Phone hacking: Milly Dowler's family 'have been made a £3m offer'

Milly Dowler's family Image copyright Reuters
Image caption Sally Dowler, her daughter, and husband Bob reportedly have been offered compensation

This round-up of Tuesday's main media stories reports on a possible £3m compensation payment in the phone-hacking scandal.

The Guardian says Milly Dowler's family have been made a £3m offer by Rupert Murdoch's News International in an attempt to settle the phone-hacking case that led to the closure of the News of the World. It is understood to include a personal £1m donation to charity by Murdoch himself as well as contributions to the family's legal costs.

The paper says: "The sums under negotiation are far larger than other phone-hacking settlements reached - and amount to one of the largest payouts ever made by a newspaper owner - reflecting the fact that the phone-hacking case affected a family who were victims of crime."

Teenagers who watch films showing actors smoking are more likely to take it up, according to new UK research, reports BBC News. Experts at Bristol University who questioned 5,000 15-year-olds say their findings should prompt a change in film certification so that under-18s are no longer exposed to such images. But pro-smoking choice campaigners say this is "unjustified and nonsensical".

As Downton Abbey returned to ITV1, the Daily Mail says many viewers "were left furious after the commercial broadcaster crammed a quarter of the programme's 90-minute slot with advertising and cross-promotion." It says there were 23 minutes of promotion with only 67 minutes of the drama - "that's one minute of adverts for every three of Downton Abbey". Media regulator Ofcom told the paper there was also a complaint about the suitability of the advertising, with sponsor Aviva promoting life insurance while Downton depicted scenes of soldiers dying in the First World War trenches.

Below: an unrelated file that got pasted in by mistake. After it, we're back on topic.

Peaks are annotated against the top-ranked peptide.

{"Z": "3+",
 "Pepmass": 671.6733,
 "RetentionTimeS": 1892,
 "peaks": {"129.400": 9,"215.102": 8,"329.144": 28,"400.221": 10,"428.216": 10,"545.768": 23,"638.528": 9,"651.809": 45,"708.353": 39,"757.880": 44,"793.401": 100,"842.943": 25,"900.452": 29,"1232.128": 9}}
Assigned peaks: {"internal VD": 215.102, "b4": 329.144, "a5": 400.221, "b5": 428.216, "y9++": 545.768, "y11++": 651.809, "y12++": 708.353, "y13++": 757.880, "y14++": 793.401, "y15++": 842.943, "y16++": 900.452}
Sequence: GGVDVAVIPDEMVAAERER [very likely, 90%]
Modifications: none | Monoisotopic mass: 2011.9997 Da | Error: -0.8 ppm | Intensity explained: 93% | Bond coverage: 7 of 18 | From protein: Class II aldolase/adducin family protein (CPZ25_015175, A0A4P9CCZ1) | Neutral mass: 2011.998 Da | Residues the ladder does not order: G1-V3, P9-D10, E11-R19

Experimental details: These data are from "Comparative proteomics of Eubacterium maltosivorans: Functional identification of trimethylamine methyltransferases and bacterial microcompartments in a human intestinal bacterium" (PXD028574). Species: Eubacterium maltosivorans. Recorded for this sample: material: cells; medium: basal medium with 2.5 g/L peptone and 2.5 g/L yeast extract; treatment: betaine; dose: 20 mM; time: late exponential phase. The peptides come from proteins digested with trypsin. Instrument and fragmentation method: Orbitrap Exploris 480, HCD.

Downton Abbey beat BBC spy drama Spooks in the opening battle for Sunday night's ratings, with twice as many people watching the ITV1 period drama, reports BBC News. An average 4.6m viewers tuned in to watch the start of Spooks' 10th and final series, while 9.3m saw Downton's second series opener. The X Factor, which preceded the drama on ITV1, achieved an average audience of 11.5m, according to overnight figures.

A reported £3m compensation package for the family of murdered schoolgirl Milly Dowler is the main story for many papers. The Daily Mirror notes that the sum from News International would be a record compensation payment, while the Independent suggests it would be a game changer for those yet to settle, as reported in the BBC's newspapers review.